Email Is Dead, Long Live the Fax Machine
Astonishingly, people have been wondering if email marketing is dead for the past 29 years! The first ever email was sent 42 years ago in the US and the first e-marketing send took place in 1978. It went to 400 recipients and generated $13 million in sales. But by 1989, experts were predicting the death of email – as the fax machine was set to be the next big thing.
So email marketing definitely isn’t dead – and in fact its popularity has increased massively over the past decade or so, alongside the growth of smartphone use, daily deals websites such as Groupon and US trends such as Black Friday and Cyber Monday promotions. Signing up for emails has become synonymous with discounts and deals. And email marketing has become an effective way for smaller local businesses to fight back against the big online companies such as Amazon.
Sure, social media might seem to be the cooler option while mobile messaging is the most popular form of communication right now, but email continues to be a powerful marketing tool to engage with your customers. According to many trusted sources, it has the highest return of investment compared to other kinds of digital marketing. And the use of email is only growing.
The Power of Email Marketing
Currently worldwide, Gmail has 1.5 billion global active users and Yahoo has 227.8 million, while it is predicted that there will be over 4 billion active email accounts worldwide by the end of 2020. On the social media and messaging channels, Facebook has over 2.45 two billion users, Twitter 330 million, WhatsApp 1.5 billion and Snapchat 190 million.
In general, email is better at driving traffic to your websites and achieving direct conversions while social media is better for engaging with your audience and brand awareness. According to Campaign Monitor, a global email marketing service provider, a business is six times more likely to get a click-through from an email campaign compared to a tweet. And they also say that email is 40 times more effective at acquiring new customers than Facebook or Twitter.
In this example from MailMunch, they say if you have 2,000 email subscribers, 2,000 Facebook fans and 2,000 followers on Twitter, this is what happens:
• 435 people will open your email
• 120 Facebook fans will see your message
• 40 Twitter followers will see your message
Some of the reasons for this higher email engagement is that it is a more personal and active form of communication as people log into their email accounts for one reason only – to read their emails, while on social media many people just passively scroll through posts often to pass the time or out of boredom and often while doing other tasks. Social media can often be an information overload while emails can be sorted into different folders.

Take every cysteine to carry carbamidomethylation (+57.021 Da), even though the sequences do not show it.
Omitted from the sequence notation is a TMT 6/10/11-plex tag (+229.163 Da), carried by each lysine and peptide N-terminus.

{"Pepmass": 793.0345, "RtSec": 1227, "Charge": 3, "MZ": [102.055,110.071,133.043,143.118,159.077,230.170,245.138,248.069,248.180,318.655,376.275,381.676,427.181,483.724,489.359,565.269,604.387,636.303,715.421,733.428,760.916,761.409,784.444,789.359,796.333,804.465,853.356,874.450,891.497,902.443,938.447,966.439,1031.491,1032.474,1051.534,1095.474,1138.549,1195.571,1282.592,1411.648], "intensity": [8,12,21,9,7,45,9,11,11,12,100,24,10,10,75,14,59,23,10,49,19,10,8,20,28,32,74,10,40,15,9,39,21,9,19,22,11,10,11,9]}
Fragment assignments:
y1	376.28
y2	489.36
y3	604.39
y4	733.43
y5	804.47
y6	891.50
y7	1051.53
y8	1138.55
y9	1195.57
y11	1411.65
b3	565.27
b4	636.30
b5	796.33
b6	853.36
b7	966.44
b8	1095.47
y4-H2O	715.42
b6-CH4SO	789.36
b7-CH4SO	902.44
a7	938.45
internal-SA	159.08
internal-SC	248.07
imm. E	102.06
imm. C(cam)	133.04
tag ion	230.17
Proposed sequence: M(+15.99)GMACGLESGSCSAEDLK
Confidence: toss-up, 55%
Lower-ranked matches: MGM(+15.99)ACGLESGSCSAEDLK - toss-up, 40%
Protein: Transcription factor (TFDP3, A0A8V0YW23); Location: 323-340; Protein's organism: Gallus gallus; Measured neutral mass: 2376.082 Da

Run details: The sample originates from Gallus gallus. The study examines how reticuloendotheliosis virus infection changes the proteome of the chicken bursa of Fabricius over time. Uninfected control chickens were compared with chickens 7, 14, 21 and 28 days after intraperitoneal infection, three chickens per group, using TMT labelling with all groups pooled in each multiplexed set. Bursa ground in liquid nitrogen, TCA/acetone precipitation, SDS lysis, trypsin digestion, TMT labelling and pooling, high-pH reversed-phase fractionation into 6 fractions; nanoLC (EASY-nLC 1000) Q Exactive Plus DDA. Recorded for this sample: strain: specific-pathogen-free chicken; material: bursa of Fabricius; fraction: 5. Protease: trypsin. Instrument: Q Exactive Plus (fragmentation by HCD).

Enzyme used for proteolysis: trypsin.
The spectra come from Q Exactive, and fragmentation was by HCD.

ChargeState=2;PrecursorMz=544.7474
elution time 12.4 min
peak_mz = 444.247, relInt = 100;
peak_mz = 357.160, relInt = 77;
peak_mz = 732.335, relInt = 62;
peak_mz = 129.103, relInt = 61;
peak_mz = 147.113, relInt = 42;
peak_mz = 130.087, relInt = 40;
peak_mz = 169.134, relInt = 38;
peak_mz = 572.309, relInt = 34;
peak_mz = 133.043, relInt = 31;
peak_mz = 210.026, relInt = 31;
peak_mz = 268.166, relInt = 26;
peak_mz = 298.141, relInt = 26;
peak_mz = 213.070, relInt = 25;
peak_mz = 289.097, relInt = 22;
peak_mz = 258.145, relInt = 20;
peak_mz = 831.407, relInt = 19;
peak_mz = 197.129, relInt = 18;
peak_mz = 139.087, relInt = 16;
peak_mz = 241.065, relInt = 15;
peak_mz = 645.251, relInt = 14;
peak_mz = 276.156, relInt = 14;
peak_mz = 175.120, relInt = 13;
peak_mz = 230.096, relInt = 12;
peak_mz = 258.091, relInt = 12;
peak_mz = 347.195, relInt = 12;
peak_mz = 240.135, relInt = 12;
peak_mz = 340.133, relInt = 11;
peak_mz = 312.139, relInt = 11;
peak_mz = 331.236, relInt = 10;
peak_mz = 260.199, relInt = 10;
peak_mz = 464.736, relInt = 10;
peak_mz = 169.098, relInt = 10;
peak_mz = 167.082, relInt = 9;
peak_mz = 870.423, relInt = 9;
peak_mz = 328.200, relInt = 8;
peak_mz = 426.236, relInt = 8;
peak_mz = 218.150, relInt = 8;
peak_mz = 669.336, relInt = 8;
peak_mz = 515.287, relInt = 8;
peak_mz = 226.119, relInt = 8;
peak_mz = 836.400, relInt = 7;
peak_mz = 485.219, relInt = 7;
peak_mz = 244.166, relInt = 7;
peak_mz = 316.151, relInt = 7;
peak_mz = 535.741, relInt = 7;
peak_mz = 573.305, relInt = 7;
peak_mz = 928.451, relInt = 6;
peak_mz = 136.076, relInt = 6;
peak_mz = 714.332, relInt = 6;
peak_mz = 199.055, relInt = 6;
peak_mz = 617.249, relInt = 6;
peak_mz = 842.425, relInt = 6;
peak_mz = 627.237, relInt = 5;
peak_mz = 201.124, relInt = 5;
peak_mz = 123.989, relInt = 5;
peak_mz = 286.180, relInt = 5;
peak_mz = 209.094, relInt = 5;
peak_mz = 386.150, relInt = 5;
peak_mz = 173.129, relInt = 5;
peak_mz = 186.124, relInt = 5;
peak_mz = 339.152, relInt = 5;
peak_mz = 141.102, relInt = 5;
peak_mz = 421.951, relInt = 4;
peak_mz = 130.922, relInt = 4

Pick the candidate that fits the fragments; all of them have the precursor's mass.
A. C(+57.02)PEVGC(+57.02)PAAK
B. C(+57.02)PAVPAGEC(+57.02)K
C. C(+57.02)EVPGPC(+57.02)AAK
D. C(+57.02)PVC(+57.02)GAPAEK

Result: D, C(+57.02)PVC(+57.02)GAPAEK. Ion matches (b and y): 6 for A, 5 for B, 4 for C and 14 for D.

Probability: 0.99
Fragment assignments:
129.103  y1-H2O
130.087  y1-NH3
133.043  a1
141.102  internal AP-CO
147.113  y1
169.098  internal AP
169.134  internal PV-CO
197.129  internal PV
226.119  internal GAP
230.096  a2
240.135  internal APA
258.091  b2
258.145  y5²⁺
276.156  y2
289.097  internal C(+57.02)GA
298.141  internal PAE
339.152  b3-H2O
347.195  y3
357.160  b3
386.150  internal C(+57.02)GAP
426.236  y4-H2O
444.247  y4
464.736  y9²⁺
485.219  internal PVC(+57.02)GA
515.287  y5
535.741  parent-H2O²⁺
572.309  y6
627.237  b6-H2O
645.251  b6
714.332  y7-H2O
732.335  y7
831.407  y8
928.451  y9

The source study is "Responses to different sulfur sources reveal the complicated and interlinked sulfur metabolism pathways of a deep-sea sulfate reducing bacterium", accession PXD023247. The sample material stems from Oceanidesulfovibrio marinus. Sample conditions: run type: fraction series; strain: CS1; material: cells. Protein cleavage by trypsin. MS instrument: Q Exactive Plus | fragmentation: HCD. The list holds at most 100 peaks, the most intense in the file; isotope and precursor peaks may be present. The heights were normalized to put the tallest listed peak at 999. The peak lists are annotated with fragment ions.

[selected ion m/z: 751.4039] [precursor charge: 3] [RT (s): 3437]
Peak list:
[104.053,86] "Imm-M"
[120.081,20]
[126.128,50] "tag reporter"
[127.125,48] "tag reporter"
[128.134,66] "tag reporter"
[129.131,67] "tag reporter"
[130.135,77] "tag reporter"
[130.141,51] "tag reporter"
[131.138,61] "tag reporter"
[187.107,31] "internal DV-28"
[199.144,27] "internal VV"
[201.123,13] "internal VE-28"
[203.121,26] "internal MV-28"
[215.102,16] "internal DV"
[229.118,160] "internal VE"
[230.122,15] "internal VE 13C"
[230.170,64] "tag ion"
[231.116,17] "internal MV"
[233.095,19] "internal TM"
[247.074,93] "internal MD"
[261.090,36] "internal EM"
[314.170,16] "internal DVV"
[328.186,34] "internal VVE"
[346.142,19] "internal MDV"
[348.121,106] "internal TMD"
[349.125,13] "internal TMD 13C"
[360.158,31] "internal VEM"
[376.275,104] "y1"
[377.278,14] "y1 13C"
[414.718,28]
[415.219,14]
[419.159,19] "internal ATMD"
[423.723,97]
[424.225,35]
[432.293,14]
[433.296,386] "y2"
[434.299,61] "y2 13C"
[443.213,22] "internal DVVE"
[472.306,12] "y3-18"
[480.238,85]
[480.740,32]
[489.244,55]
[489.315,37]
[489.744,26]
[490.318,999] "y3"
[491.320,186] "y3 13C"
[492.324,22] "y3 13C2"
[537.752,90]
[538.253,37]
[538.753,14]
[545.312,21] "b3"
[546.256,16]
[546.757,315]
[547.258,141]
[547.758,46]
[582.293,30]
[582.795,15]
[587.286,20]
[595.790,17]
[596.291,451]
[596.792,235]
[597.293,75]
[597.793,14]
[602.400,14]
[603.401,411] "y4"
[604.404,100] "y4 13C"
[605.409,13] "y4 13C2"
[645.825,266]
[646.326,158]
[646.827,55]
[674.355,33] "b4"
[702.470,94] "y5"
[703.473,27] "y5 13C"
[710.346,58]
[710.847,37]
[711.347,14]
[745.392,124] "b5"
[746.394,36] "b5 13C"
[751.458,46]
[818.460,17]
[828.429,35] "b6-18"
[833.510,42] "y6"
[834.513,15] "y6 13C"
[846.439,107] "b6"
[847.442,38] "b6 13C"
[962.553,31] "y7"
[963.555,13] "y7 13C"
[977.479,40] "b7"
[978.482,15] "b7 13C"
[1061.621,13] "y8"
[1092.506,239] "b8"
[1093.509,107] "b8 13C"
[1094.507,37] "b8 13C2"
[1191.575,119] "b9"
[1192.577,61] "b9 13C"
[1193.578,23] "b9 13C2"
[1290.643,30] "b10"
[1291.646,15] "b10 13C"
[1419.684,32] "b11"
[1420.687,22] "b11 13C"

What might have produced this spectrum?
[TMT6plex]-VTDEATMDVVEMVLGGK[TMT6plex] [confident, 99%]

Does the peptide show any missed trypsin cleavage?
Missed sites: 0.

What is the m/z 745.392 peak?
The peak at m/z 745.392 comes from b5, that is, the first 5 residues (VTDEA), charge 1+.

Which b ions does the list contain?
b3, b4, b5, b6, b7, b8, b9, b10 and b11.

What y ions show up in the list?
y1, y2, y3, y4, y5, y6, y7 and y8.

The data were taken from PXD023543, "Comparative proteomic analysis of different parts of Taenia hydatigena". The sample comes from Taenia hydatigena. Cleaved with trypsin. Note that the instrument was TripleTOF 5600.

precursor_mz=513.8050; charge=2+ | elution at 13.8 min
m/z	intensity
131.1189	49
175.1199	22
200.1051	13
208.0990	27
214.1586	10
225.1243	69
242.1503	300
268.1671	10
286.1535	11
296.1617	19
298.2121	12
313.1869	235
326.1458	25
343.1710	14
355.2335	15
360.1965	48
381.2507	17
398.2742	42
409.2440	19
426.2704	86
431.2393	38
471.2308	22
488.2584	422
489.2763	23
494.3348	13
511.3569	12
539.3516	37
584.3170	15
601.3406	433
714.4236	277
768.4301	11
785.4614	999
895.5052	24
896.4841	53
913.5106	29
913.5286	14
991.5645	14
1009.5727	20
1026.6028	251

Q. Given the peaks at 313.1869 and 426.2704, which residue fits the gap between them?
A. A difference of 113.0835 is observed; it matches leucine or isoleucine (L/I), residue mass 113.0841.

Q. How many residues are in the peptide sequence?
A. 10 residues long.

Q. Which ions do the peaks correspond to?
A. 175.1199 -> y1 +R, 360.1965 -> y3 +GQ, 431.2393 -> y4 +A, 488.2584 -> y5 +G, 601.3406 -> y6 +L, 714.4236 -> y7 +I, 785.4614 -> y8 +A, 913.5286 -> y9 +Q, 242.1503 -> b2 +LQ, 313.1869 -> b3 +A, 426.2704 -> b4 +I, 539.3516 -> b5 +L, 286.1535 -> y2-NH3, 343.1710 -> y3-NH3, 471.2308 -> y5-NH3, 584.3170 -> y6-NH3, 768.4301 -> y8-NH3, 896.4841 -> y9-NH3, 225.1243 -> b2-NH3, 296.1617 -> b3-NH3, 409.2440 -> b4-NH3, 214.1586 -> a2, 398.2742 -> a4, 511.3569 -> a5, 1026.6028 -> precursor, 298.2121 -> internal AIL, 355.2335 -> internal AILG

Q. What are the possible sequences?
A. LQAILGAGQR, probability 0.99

Will Mobile Messaging Kill Off Email?
While the evidence points to a growth in email users globally, there is a train of thought that younger people are turning away from email as a communication tool preferring instead mobile messaging such as WhapsApp, Snapchat and Facebook Messenger. But is this a bad thing for email marketing? Even if people use email less as a personal communication tool, that shouldn’t affect email marketing as people don’t reply to email marketing sends. They use Facebook or Twitter to contact businesses directly.
This interesting BBC article points out that younger people consider email to be a more formal type of communication used for work or college, while Whatsapp and Snapchat are informal, fun and intimate. So would people welcome or resent a business invading that more intimate form of communication? Bigger brands such as Adidas and Three are starting to dabble in Snapchat advertising but this format is slow to take off, perhaps businesses are wary of how little impact SMS marketing has made over time.
There is also a trust factor. According to a UK study, content sent by email, text and voice/video chat is viewed as lasting and important. In contrast, Instagram, Twitter, Snapchat are seen as having a fleeting influence while Facebook is becoming less trustworthy.
The BBC article also notes the trend towards a more visual form of communication replacing text – something very popular in Snapchat and WhatsApp. But this is also something that emails can offer through gifs, images and videos or even emoticons in subject lines.
So is email marketing dead? Well so far it has survived the fax machine, text messaging, and online and social media marketing. As long as email service providers can innovate and adapt to our ever-changing habits (such as moving to app) then it should remain an important, complementary part of any company’s digital marketing strategy.